A 15-Week season and six classifications IS the best way to go for football. Smaller states have been operating with six classes for years. Someone needs to come up with a plan for the WPIAL that is at least as attractive as playing its four championship games on one day. Would there really be any problem holding three championship games one weekend and three more the next? How about four and two? Oops! I forgot! That would mean renting out Heinz Field TWICE. Other ideas, anyone? Remember, your plan would still need to feed the big six-figure salary the WPIAL “commissioner” will get in face of the huge budget cuts that the entire state must endure. Otherwise, it will be another case of the WPIAL tail wagging the PIAA dog — AGAIN.

    I think moving to six classes is a prestige issue as well: The WPIAL fears the fact that it will have a dramatic reduction in the number of teams that will fall in the upper two classes.

    Since the PIAA membership refused to realign its districts equitably years ago, Wally’s World will continue to be a joke and unfair to the PIAA’s largest districts. What does it matter WHEN district champions enter the state tournament, anyway? That plan REEKS so badly that I can smell it up here in Alaska! It’s the price smaller districts must pay for their right to spash around in their little ponds. I want to see bye weeks completely removed from the football district to state playoff system, as well. After the sometimes necessary first-round district byes, every school should be on equal footing with no breathers once the playoff season begins.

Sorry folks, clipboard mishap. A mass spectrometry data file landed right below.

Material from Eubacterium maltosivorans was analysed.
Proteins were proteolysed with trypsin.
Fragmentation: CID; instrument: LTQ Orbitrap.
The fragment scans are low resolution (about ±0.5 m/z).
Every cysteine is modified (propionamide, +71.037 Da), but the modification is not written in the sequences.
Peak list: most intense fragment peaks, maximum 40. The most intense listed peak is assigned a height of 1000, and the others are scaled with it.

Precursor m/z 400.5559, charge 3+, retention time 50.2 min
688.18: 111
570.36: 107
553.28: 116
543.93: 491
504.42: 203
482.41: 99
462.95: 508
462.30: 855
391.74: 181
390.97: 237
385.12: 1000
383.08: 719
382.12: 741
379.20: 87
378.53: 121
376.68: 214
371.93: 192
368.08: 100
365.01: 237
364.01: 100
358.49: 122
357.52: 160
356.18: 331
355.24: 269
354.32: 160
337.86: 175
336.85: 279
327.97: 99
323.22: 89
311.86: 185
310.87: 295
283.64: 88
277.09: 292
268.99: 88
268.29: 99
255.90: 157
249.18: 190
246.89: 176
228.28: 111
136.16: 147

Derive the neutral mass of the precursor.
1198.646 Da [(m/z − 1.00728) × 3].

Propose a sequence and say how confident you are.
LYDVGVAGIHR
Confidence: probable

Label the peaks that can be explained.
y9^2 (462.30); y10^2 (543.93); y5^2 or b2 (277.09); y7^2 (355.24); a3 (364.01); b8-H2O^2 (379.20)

3. Steve.

    It should be even easier than that for WPIAL. 2 games on Friday, 4 on Saturday. And that weekend is usually Thanksgiving Weekend. So the Big problem is that every other year Pitt plays WVU on that Friday. There is probably a way around that. How long does it actually take to convert a ffotball field from College to HS?

  4. RichB:

    I thought of six games on one weekend, too. I don’t think that the six champs from the WPIAL will be able to enter the state playoffs on the same weekend, though, and I don’t like the idea of any teams sitting around for a week before entering the state playoffs.

    Although I haven’t done the math, in all likelihood, the District VII champs in Class 6A and Class 5A might have to enter the state playoffs a week earlier than the champs in the four smaller classes. Remember, for a few years now, Class AA has been the largest class in terms of numbers in the WPIAL. The number of schools in District VII’s smaller classifications are a sure bet to outnumber the numbers it has in the biggest classes in a five- or six-classification system.

    Crowning champs in the bigger classes before crowning those in the smaller ones is certain to chafe traditionalists. As long as things are equitable across the state, however, I would ask, “SO WHAT?”

  5. I crunched the numbers Steve.

    589 schools. About 98 teams per class (whereever the boundary was a tie, I put all the schools in a lower class)

    I just counted up the number per district in each Class 1X thru 6X (since it is experimental I used X instead of A;-)

    For D7 I got 22-25 for 1X to 4X; 18 for 5X; 14 for 6X.

    Of Course D1 is high with 6X, 32.

    Really, the best way to do it is not have district championships at all. If a District has about 20 teams in a class it should have about 6 of the 32 teams in the playoff. But that is not happening soon either.